AssignValueFromConfigFile("location", ref location);

However, a much neater solution would be to apply the command/query separation pattern, e.g.

string GetValueFromConfigFile(string name) {
    var value = ConfigurationManager.AppSettings[name];
    if(value == null) {
        throw new ValueNotFound(name);
    }
    return value;
}

    var username = GetValueFromConfigFile("username");
    var password = GetValueFromConfigFile("password");
    var domain = GetValueFromConfigFile("domain");
    var location = GetValueFromConfigFile("location");

You have one function that reads the data and guarantees that it is not null. The calling code then decides what to do with the data.

  • 2
    Unnecessary use of ref: -1. "However, a much neater solution..." +1. Claim calling a function to set a variable is "command/query separation pattern": -1. Sensible code suggestion: +1. Overall: 0. :/ – David Arno Dec 6 '16 at 14:14
  • +1 for the second example code... As a Java dev, the first one unsettles me, and also makes unnecessary use of language features with no real gain. – Maybe_Factor Dec 6 '16 at 22:18
  • I have accepted this as the solution but my problem with it is the scenario of 100 local variables. I can assume at that point you are doing something wrong but the scenario exists. If that is a circumstance @Sean Reeves solution will cater well, alternatively add in a custom attribute referencing the stored name. I don't understand why people are downvoting, I appreciate the time spent on the answers to what I thought was a rather simplistic question. – Dan W Dec 7 '16 at 5:02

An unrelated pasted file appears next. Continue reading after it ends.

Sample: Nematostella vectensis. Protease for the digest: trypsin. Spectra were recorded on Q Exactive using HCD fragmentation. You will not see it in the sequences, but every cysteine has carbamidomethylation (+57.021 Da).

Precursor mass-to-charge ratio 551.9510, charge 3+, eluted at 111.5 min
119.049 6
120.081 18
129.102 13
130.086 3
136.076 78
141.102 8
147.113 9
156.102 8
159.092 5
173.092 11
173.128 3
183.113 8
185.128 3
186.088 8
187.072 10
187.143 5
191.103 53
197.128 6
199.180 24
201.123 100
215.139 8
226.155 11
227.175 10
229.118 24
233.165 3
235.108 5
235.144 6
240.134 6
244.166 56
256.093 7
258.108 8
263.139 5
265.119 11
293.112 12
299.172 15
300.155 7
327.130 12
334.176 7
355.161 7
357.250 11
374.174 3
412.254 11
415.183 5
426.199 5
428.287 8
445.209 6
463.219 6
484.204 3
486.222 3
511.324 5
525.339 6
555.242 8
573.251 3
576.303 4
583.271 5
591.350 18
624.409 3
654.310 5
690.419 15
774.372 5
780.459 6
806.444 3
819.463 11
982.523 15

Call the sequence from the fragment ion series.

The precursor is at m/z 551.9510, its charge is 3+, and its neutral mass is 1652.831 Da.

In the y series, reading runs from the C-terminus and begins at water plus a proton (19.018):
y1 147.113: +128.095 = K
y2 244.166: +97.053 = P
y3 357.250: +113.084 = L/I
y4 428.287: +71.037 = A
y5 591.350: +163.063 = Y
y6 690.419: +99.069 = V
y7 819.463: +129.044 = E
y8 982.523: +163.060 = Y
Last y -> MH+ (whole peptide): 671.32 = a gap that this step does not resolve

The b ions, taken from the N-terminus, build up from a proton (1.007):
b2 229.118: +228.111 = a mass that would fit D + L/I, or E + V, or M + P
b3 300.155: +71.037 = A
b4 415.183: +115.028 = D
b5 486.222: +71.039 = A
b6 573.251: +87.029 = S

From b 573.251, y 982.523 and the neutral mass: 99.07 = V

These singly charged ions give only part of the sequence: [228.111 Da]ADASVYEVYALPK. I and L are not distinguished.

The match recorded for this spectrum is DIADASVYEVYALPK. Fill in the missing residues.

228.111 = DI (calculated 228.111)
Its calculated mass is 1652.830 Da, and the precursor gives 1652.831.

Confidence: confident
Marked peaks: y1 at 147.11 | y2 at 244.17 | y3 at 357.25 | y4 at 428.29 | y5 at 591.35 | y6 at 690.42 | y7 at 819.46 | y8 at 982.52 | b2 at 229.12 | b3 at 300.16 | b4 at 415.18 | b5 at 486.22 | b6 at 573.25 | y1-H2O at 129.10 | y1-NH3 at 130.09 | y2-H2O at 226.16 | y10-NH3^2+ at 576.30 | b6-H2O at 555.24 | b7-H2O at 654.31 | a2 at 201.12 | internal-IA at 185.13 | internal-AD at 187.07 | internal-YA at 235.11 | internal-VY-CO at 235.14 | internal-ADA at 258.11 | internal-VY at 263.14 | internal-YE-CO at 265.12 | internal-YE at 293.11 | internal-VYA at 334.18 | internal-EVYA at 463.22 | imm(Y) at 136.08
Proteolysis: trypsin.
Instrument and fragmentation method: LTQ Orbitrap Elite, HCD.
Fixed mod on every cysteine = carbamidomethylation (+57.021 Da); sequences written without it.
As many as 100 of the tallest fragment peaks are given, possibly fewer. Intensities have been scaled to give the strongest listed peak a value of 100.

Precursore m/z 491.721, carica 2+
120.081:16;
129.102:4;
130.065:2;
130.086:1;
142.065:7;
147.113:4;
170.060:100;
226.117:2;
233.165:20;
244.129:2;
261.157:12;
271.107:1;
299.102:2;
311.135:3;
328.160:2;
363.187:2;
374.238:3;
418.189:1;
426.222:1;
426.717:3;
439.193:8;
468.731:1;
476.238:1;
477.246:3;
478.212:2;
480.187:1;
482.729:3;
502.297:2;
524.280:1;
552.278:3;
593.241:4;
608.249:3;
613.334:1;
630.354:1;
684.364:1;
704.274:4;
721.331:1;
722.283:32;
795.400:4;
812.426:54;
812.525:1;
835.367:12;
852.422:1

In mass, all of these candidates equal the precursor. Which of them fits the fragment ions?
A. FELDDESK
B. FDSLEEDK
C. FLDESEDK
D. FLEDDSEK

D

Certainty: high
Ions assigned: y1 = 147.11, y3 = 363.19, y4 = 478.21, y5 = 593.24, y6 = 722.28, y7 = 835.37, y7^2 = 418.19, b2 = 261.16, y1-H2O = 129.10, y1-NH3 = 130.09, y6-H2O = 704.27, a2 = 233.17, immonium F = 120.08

• @DanW If you have 100 local variables, the first step towards a solution is probably to find a good way to consolidate those values into fewer variables. – Tanner Swett Dec 7 '16 at 5:51
  • @DavidArno: I'm a big fan of CQS and I tend to think in terms of it. Yes, this is an extremely trivial use of CQS, but I believe it's still valid. How else would you describe the act of separating the calculation of an rvalue and the assignment to an lvalue? – Christian Hayter Dec 7 '16 at 11:54
1

You might be able to get cheeky with reflection if you want to do this to all properties of a class, for example:

public class LoginViewModel 
{
    string username;
    string password;
    string domain;
    string location;

    public void init()
    {
        var props = this.GetType().GetProperties();
        foreach(var prop in props) 
        {
            prop.SetValue(this, ConfigurationManager.AppSettings[prop.Name]);
            if (prop.GetValue(this) == null)
                throw new ValueNotFound(prop.Name);
        }
    }
}
  • This is essentially what I was after without the overhead of reflection. I think I am just define envisaging a pipe dream. What I have is exactly the same as @Christian Hayter just wanted to know if there was a quicker way and you proved this. Thanks! – Dan W Dec 6 '16 at 22:08
  • jw why people are downvoting.... please leave coment – solidau Dec 7 '16 at 1:41